With the looming shutdown of the federal government coming, I thought I would take some of the next few postings and look at the number 36 (my random number of choice) in the world of politics.
In the current Congressional session, the 112th, there have already been a number of bills introduced, so let’s take a look at the one that bares the number I have been tracking on this blog
One of those, is House Bill 36, a bill designed to, in the words of the legislation itself, …amend title V of the Elementary and Secondary Education Act of 1965 to raise awareness of eating disorders and to create educational programs concerning the same, and for other purposes.
Sponsored by Illinois Republican Judy Biggert, this bill would acheive its aim to raise awareness about anorexia nervosa, bulimia nervosa, and binge eating disorder (just to name a few) by adding…
Programs to improve the identification of students with eating disorders, increase awareness of such disorders among parents and students, and train educators (such as teachers, school nurses, school social workers, coaches, school counselors, and administrators) on effective eating disorder prevention and assistance methods
In addition, Section 5 of this legislation would ask that…
The Secretary of Education, in consultation with the Secretary of Health and Human Services and the Director of the National Institutes of Health, shall carry out a program to develop, distribute, and promote the broadcasting of public service announcements to improve public awareness, and to promote the identification and prevention of eating disorders.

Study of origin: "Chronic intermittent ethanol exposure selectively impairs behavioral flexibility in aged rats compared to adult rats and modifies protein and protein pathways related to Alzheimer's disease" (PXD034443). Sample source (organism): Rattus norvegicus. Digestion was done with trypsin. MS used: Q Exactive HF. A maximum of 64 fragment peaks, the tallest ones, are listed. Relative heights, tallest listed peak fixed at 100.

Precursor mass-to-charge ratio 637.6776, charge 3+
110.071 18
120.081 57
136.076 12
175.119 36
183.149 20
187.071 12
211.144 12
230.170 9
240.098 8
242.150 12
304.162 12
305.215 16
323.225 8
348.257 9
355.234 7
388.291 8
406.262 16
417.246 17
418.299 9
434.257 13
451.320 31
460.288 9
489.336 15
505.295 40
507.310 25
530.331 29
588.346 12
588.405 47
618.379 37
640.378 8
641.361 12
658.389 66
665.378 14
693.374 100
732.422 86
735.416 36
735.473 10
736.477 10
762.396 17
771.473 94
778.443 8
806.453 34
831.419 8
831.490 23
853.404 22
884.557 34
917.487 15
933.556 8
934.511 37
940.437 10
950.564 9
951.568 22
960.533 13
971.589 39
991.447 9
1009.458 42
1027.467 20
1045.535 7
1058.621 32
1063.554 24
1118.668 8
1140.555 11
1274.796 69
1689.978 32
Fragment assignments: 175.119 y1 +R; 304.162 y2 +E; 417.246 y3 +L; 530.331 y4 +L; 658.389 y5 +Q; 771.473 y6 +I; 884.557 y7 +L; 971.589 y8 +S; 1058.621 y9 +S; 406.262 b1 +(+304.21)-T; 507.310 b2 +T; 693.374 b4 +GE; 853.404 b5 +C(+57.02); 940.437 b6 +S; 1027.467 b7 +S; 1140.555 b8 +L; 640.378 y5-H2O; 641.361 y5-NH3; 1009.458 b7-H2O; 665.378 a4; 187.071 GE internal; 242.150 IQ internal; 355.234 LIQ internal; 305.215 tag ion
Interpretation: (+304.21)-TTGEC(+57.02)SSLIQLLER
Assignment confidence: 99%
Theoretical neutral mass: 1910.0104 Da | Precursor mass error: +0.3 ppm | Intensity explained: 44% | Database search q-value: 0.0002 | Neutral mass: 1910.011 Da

And finally, because no government program worth its funding doesn’t kick out a report, Biggert’s bill would ask that…
Not later than 18 months after the date of the enactment of this Act, the National Center for Education Statistics and the National Center for Health Statistics shall conduct a study on the impact eating disorders have on educational advancement and achievement. The study shall–
(1) determine the prevalence of eating disorders among students and the morbidity and mortality rates associated with eating disorders;
(2) evaluate the extent to which students with eating disorders are more likely to miss school, have delayed rates of development, or have reduced cognitive skills;
(3) report on current State and local programs to educate youth about the dangers of eating disorders, as well as evaluate the value of such programs; and
(4) make recommendations on measures that could be undertaken by the Congress, the Secretary of Education, States, and local educational agencies to strengthen eating disorder prevention and awareness programs
At the present time, this bill sits in referral in two House committees, the Committee on Education and the Workforce and the Committee on Energy and Commerce. Additionally, it was also referred to the Energy and Commerce’s Subcommittee on Health.
Updates to follow…I’m sure